top of page


The True Story of the Michelle Young Murder Case

Screen Shot 2022-03-07 at 3.12.56 PM.png

To the outside world, Jason and Michelle Young lived a storybook life—an attractive couple with great jobs, a beautiful home, a precocious two-year-old daughter, and a baby boy on the way.

Soon after the 29-year-old pregnant mother’s brutally beaten body was discovered on their bedroom floor, a very different picture emerged. Of a marriage crumbling at its foundation. Of a meddlesome New York mother-in-law whose running critique left Jason frustrated and angry. Of a 32-year-old man who behaved like a frat boy rebelling against adult responsibilities.

MURDER ON BIRCHLEAF DRIVE documents the gripping tale of a family’s marathon quest for justice, confounding crime scene evidence, persistence of law enforcement officers, and riveting courtroom combat.



State Exhibit 1-42_edited.jpg




Steven B. Epstein Headshot 1MB.jpg

Why I wrote this book

Like Michelle Young, I grew up on Long Island, graduating from Oceanside High School in 1983.  Like her, I migrated South to attend college--at the University of North Carolina at Chapel Hill.  Although I didn't know Michelle, at the time of her death, I was working for a law firm in a building right next door to the Progress Energy building in which she worked.  The associate attorney I worked most closely with lived in Michelle's neighborhood.  Our life's journeys had much in common.  That connected me to this story.

Like many, I was drawn to the news coverage surrounding the murder of this pregnant woman--whose toddler was found unharmed in her home, amidst the bloody crime scene.  As a lawyer who at one time wanted to be a prosecutor, I found the criminal investigation and prosecution theories fascinating.  There was so much conflicting and confounding circumstantial evidence.  There was compelling human drama.  I recall watching Jason Young's testimony on the WRAL News live stream of the first trial, riveted to his words and demeanor as if I had been sitting in the jury box.  I also watched Bryan Collins' closing argument on my computer.  I was captivated by the courtroom drama and theatrics.

As a law student, I spent part of the summer of 1988 working for Tharrington Smith, where Bryan Collins was a young associate, and where Roger Smith, Jr., Alice Stubbs, and even Howard Cummings would eventually work.  During my career as a civil litigator, I had appeared before Judge Donald W. Stephens many times--and had been a recipient of "the look" on more than one occasion.  Thus, my own career was connected in several ways to this story. 

But none of this truly explains why I decided to take on this project.  Ultimately, I did it for two reasons:  First, I believed strongly this is a story that needed to be told---a story that would interest and fascinate a much larger audience than those in the Raleigh area who consumed the daily news coverage of the case as I did.  Second, I had reached a point in my life in which I wanted to challenge myself.  To do something out of the box.  To get outside my own comfort zone.  To be willing to fail.  Call it a midlife crisis if you will.  Not one that would be fulfilled by a fancy new sports car, however.  Working on this book fulfilled some type of desire I had apparently been keeping at bay for some time.  I'm glad I challenged myself to do this and am very satisfied with the end result.  And the feeling of achievement that comes with seeing one's work in print.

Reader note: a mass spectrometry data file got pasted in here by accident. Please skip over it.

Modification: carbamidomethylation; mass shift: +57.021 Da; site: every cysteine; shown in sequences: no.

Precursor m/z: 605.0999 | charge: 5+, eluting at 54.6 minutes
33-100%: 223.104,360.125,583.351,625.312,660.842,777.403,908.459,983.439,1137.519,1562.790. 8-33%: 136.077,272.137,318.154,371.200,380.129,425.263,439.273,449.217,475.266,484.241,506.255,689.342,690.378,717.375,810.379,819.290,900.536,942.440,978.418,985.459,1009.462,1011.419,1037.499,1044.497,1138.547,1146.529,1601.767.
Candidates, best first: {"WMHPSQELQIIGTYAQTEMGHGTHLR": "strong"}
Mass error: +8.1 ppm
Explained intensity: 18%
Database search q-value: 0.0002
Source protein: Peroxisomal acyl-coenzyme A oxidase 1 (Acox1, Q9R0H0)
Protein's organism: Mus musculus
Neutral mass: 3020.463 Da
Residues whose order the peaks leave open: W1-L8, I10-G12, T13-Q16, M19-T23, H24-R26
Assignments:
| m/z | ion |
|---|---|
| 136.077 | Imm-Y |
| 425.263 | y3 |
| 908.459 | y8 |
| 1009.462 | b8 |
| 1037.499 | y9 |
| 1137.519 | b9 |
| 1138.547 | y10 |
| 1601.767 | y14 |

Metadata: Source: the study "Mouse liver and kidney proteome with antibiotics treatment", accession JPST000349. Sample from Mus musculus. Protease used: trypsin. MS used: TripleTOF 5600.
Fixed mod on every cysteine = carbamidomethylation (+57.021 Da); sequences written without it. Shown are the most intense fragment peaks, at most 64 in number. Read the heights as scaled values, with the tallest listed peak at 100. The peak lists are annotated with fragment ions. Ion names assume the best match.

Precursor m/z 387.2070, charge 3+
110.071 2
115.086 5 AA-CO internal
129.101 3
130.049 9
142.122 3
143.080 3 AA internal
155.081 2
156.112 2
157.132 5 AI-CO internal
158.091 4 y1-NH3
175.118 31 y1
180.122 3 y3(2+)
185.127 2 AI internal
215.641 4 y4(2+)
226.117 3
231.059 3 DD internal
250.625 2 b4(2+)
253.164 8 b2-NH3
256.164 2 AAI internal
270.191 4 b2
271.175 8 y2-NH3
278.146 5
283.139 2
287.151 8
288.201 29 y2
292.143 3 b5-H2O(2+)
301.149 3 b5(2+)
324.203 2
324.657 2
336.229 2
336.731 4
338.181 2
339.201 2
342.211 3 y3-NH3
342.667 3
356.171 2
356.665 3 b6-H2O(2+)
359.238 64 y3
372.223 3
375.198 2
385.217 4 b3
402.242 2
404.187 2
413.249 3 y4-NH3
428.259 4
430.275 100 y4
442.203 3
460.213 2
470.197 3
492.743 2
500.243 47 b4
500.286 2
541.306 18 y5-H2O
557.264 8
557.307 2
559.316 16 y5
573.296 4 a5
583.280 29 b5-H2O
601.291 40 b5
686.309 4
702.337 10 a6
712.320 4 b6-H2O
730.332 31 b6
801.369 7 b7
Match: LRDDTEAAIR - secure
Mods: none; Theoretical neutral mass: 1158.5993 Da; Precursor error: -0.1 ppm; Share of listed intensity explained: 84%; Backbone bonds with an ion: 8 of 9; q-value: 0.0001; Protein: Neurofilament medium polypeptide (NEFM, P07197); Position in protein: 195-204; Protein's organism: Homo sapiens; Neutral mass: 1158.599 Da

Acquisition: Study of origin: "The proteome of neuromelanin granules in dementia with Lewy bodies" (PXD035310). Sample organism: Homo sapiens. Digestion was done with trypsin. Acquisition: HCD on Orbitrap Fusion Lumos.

My Papa

This book is dedicated to the loving memory of Morris Goldstein, my Papa. 
Papa was born December 26, 1905.  He was the only maternal grandfather I ever knew--even though he was actually my step-grandfather, having become my mother's stepfather shortly after her own father died when she was just 13.

Though he logged only one year in college, at Cornell, Papa had a life-long love affair with reading and writing.  He instilled that same love in me.  By the time I was in college, I would send Papa op-ed pieces I was writing for the Daily Tar Heel, the campus newspaper at UNC- Chapel Hill, which he would help whip into shape before my submissions.  My political science honors thesis was a labor of love--for us both.  When I taught law school from 1994-1996, he had a hand (heavy at that) in the law review articles I wrote.  My second article, published in the Columbia Law Review, acknowledged the assistance of several people who had reviewed the manuscript and provided helpful comments.  All but one were law professors.  But Papa's comments were the ones that proved the most insightful and helpful.

The above picture of Papa with my children Benjamin and Madeline (Thomas was in utero) was taken in April 2004 when we visited him in Las Vegas.  Papa was 98.  A mere two months later, he would succumb to complications from a blood infection.  But as of April 2004, he lived completely independently at his golf course condo, relishing in his independence, taking long walks each and every day and, of course, reading and writing.  His mind remained his greatest asset until the very end of his life.

Toward the end of that trip, Papa asked if I was "writing" and, learning that I wasn't, asked when I would and what would be next.  At that time, I had no answer, or any inclination to write anything of significance ever again.  Yes, it took some 15 years, and the answer is MURDER ON BIRCHLEAF DRIVE.  Though I missed his help along the way, what Papa taught me over the first 39 years of my life is hopefully evident in the end result.  Deep down, I believe he would be as proud of me for this book as he was for all of the stepping stones he witnessed--and assisted with--in my life.  To the extent this book marks any sort of achievement, I proudly share it with my Papa.
bottom of page